It is useful to make the following three observations about language games. The first is that their rules do not carry within themselves their own legitimation, but are the object of a contract, explicit or not, between players (which is not to say that the players invent the rules). The second is that if there are no rules, there is no game, that even an infinitesimal modification of one rule alters the nature of the game, that a “move” or utterance that does not satisfy the rules does not belong to the game they define. The third remark is suggested by what has just been said: every utterance should be thought of as a “move” in a game.
This last observation brings us to the first principle underlying our method as a whole: to speak is to fight, in the sense of playing, and speech acts fall within the domain of a general agonistics. This does not necessarily mean that one plays in order to win. A move can be made for the sheer pleasure of its invention: what else is involved in that labor of language harassment undertaken by popular speech and by literature? Great joy is had in the endless invention of turns of phrase, of words and meanings, the process behind the evolution of language on the level of parole. But undoubtedly even this pleasure depends on a feeling of success won at the expense of an adversary – at least one adversary, and a formidable one: the accepted language, or connotation.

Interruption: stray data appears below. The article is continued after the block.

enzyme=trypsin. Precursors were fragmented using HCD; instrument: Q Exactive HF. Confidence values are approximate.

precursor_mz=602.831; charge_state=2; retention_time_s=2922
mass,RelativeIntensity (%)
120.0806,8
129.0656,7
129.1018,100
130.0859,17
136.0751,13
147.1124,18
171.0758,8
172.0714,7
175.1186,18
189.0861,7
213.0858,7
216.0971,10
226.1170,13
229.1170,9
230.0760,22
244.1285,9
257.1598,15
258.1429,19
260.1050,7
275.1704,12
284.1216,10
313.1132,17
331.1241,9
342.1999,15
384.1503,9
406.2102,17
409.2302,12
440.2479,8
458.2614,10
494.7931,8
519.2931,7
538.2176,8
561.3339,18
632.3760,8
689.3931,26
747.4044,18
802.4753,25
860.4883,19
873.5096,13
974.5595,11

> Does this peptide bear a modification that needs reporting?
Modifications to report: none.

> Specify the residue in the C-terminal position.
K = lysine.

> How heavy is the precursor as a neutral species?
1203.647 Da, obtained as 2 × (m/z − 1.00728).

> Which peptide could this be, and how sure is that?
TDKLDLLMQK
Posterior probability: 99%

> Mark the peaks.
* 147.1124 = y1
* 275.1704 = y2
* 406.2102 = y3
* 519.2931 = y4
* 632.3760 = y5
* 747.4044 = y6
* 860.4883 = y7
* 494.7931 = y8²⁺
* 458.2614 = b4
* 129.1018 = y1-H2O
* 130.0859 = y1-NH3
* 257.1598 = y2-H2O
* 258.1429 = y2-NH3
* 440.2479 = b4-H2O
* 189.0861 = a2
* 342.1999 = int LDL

This idea of an agonistics of language should not make us lose sight of the second principle, which stands as a complement to it and governs our analysis: that the observable social bond is composed of language “moves.” An elucidation of this proposition will take us to the heart of the matter at hand.
If we wish to discuss knowledge in the most highly developed contemporary society, we must answer the preliminary question of what methodological representation to apply to that society. Simplifying to the extreme, it is fair to say that in principle there have been, at least over the last half-century, two basic representational models for society: either society forms a functional whole, or it is divided in two. An illustration of the first model is suggested by Talcott Parsons (at least the postwar Parsons) and his school, and of the second, by the Marxist current (all of its component schools, whatever differences they may have, accept both the principle of class struggle and dialectics as a duality operating within society).”